Walk a Mile in My Work Boots

Guest blogger, Gabrielle Swavely is the 2018-2019 Centre County Dairy Princess

There’s a pair of old Carolina work boots that sat in the back of my mom’s closet for 27 years. They were retired in 1991, but still full of life. It was only a matter of time until my mom would clean out her closet and throw those old boots away, having no use for them anymore, until I came along. My mom was raised on a family farm but when my great grandparents, my mom’s grandparents, passed away, the Corl Farm was sold to a local Amish family and my mom hung up her boots for good.

I always felt connected to my agricultural past, before my great grandparents’ deaths, the entire family was very close. I advocated for the dairy industry whenever I could. But I wanted to do more, sharing Facebook posts and pictures can only reach so many people. After I graduated high school, I knew I wanted to take a gap year to work, save money for college and experience life.

That was when the opportunity to be the Centre County Dairy Princess came along. I was worried, how could I represent Centre County’s hard-working dairy farmers? How could I do them any justice? So much had changed in the dairy industry, I felt under-qualified, but I wanted to expand my knowledge and learn more. I wanted to be more than just a social media warrior, and this was my chance.

I now work at the Dreibelbis Dairy Farm LLC where we milk an average of 110 cows twice a day. I get up at 4:00 a.m., throw on some clothes, lace up those old work boots and head to the farm. I start my morning by walking into the barn and turning on the local country music station (because cows give more milk to country music J) and then feed the bottle calves. After milking is over, I clean up the barn, sweep stalls and head home to shower before I leave to go into my second job. I have the best of both worlds, and I wouldn’t have it any other way.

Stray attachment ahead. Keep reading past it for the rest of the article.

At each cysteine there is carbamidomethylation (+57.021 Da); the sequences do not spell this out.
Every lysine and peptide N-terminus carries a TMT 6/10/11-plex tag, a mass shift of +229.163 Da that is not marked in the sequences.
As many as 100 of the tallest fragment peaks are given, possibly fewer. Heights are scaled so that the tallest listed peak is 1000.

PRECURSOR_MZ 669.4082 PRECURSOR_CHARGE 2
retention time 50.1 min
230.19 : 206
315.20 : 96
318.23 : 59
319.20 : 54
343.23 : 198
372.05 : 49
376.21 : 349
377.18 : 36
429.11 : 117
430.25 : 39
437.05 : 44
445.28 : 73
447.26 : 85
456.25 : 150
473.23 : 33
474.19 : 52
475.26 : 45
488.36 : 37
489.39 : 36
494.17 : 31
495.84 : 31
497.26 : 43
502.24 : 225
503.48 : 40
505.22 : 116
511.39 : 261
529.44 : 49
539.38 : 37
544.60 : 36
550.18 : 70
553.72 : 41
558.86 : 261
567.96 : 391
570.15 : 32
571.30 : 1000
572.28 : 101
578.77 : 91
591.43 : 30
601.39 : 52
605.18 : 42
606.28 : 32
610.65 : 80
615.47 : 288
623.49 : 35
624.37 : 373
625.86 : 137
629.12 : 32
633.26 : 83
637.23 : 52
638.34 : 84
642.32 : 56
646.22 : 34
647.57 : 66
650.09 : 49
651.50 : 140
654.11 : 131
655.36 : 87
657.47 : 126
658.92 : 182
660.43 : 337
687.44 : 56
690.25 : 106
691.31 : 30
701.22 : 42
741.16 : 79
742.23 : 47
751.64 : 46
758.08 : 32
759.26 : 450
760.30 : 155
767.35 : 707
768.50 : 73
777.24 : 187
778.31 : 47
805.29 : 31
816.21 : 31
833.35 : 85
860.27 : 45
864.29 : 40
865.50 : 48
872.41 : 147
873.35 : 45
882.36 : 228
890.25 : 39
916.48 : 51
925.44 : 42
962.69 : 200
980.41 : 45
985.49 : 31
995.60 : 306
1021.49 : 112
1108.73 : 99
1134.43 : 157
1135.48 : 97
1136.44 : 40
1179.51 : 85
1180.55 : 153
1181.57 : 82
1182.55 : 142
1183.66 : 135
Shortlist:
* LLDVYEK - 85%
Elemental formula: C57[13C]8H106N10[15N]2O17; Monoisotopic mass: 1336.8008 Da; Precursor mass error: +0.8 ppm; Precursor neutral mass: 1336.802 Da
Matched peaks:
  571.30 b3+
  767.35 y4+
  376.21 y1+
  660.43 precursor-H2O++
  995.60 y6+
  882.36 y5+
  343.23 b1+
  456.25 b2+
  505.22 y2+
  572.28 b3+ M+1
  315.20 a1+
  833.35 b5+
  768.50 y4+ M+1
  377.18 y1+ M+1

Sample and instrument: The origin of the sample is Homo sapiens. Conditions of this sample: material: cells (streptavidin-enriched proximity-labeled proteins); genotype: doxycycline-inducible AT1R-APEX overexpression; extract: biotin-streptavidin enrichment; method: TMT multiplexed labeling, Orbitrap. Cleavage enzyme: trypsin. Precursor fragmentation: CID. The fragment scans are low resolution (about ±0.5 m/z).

I grew up from the perspective of a dairy customer, picking up dairy foods without a second thought of where they came from, or who I was really supporting with my purchase. But now I see things from the eyes of the dairy farmer. I choose local dairy foods and talk to dairy customers on the impact their purchases make.

One of the most rewarding things I’ve done as the Centre County Dairy Princess is visit local elementary schools to talk to the next generation. Most of these children are three to four generations removed from a farm and might not have ever stepped foot on one. My goal going into each classroom is to show them that they don’t need to grow up on a farm to appreciate and support the dairy farmers that give us so many amazingly delicious and equally nutritious dairy foods. I share my unique story in hopes of relating to the class because I didn’t grow up on a farm but wanted to get involved and I show the class how they can too. I want to spark interest of dairy farming in the next generation.

Just as my work boots have been handed down to me, my love of the dairy industry has been handed down from my great grandparents. The passion to be an advocate for the industry that has given not only my family, but the families of many other Pennsylvanians so much has always been in my heart.

I only have my dairy princess title for one year but my job to tell the dairy farmer story to all that will listen is a lifelong commitment. My mom left some pretty big shoes for me to fill and if my boots could talk, I can only imagine the stories they’d tell from over the years. My mom stashed her boots away thinking her farming career was over, but mine is just beginning. So, walk a mile with me in my work boots.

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